xTuple Opens an Online Store for ERP Extensions
June 16, 2009 Alex Woodie
xTuple this month opened an online store aimed at making it easier for partners and users to buy and sell add-on products that work with its open source ERP software suite. If it attracts just a fraction of the Internet traffic enjoyed by Apple and its consumer-focused AppStore, xTuple’s new e-commerce Web site, called the xChange, will be a huge hit, and could encourage other enterprise software vendors to follow suit.
xTuple (formerly OpenMFG) is one of a handful of companies trying to make a living making and selling ERP software under the new “commercial open source” development and delivery paradigm. Thousands of organizations have downloaded the free and completely open source version of the xTuple ERP product, while more than 100 organizations (including some AS/400 shops running xTuple in Linux partitions) pay xTuple for the right to use more sophisticated versions of the software, including Standard Edition and Manufacturing Edition.
Now, with the xChange store (www.xtuple.com/xchange), xTuple ERP customers have a convenient place to browse and buy potential add-ons that extend their ERP environment.
Currently, there are more than 20 products available on the xChange, developed by xTuple and the company’s business partners. Early additions to the store include xtbatch, a batch manager product that helps to automate jobs in the ERP environment (price: $1,995); xtpos, a point of sale (POS) package that provides electronic cash register functionality ($995); and a wireless bar coding package from partner Yellow Dog Consulting ($500). Numerous reports are also available.
Users will also find several interfaces that extend xTuple to popular products, such as Google maps, the Drupal open source content management system, the osCommerce open source shopping cart software, and Yahoo Merchant Solutions Websites.
The xChange is a culmination of several years work and reflects xTuple’s core values, including flexibility, transparency, and giving customers choice in how they consume business software and services, says xTuple CEO Ned Lilly. It also follows the bread crumbs set by Apple with its AppStore, he says.
“More than anything else, we’re responding to strong demand by paying customers and the larger open source community, that they really are starting to see xTuple ERP as a platform,” Lilly says in an interview. “And with any good platform, there ought to be point solutions that you can deploy and make available for free, as well as paid downloads and third-party commercial add-ons.”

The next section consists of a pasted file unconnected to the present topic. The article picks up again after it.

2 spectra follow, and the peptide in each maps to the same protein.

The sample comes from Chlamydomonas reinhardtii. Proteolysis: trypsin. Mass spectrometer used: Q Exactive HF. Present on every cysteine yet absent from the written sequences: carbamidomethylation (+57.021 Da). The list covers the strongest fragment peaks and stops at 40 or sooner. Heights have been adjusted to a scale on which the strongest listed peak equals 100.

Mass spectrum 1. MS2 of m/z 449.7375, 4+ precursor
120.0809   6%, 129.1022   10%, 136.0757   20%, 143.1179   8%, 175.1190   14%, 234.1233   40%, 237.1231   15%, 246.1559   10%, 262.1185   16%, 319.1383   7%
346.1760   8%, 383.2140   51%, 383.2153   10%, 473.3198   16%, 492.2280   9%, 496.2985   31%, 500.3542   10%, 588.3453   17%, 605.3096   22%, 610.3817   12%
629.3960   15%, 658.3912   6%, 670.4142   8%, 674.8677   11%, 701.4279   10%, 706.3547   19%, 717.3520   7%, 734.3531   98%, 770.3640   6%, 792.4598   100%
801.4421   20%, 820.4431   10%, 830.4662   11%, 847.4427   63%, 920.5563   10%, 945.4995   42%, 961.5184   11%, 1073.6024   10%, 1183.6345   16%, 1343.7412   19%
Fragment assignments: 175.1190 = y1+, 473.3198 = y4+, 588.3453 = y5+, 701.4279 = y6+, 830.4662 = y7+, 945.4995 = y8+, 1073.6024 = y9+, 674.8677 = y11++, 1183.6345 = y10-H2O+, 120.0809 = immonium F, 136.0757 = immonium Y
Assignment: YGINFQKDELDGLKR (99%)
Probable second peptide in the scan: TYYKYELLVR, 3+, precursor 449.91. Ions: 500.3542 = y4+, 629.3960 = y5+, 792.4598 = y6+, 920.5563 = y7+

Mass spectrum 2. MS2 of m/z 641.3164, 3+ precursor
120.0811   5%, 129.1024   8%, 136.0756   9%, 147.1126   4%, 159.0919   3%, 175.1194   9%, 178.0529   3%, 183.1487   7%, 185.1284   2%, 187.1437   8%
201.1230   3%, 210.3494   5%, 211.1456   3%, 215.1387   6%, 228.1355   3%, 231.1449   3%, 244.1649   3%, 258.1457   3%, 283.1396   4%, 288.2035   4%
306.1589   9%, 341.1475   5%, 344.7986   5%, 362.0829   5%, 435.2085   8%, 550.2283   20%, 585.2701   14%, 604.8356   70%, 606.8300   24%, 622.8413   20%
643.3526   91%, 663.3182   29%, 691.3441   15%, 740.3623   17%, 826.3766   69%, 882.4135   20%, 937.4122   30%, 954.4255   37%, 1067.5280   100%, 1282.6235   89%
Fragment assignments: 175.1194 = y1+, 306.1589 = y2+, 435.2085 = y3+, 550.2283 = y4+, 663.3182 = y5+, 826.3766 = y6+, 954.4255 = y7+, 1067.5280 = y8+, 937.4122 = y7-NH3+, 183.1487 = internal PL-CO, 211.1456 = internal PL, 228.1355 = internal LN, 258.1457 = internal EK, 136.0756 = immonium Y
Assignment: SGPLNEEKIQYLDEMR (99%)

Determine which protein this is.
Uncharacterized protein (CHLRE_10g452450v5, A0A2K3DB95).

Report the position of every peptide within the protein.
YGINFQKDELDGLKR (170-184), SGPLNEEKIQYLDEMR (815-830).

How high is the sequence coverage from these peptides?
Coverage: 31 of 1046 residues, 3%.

Lilly doesn’t hide his disdain for the business practices of traditional, closed-source ERP software vendors. The CEO, who also runs www.erpgraveyard.com, says ERP vendors give customers too little in return for their maintenance dollar, provide too little transparency into product roadmaps, and spend too much time putting together exotic debt instruments and bank deals.
Meanwhile, instead of waiting for their vendors to respond to requests, ERP customers put themselves at risk by making their own modifications, increasing the chance that future changes will have unintended affects on the overall stability of the program, and complicating future upgrades and migrations.
The open source development process–where users are encouraged to contribute modifications back into the product core, thereby enabling others to benefit from them–works to mitigate this risk by allowing people to share solutions they have developed for common business problems.
The xChange store also helps to accomplish this goal. All products featured on the store have been checked by xTuple for compatibility with the ERP system (expect paid products to receive more rigorous testing than free products, however). It also works as informal advertising for the partners involved.
xTuple has shown itself to be at the forefront of the evolution of the business software distribution model. Instead of closed source products, the source code for the core product is available on the Internet. Instead of closely guarded price lists, the vendor posts its pricing on its Web site. Now, with the xChange, customers gain a greater capability to pick and choose from an assortment of ERP items, instead of being forced to buy products that they might not need.
With online stores popping up all over the place (like Sun Microsystems’ upcoming Java Store), it’s likely only a matter of time before more business application vendors follow suit and open stores of their own.
“People are starting to think of software as ‘Let me order off the menu. I’d like to try this, this, and this, and see how they work together,'” Lilly says. “It definitely makes it easier to try something on for size.”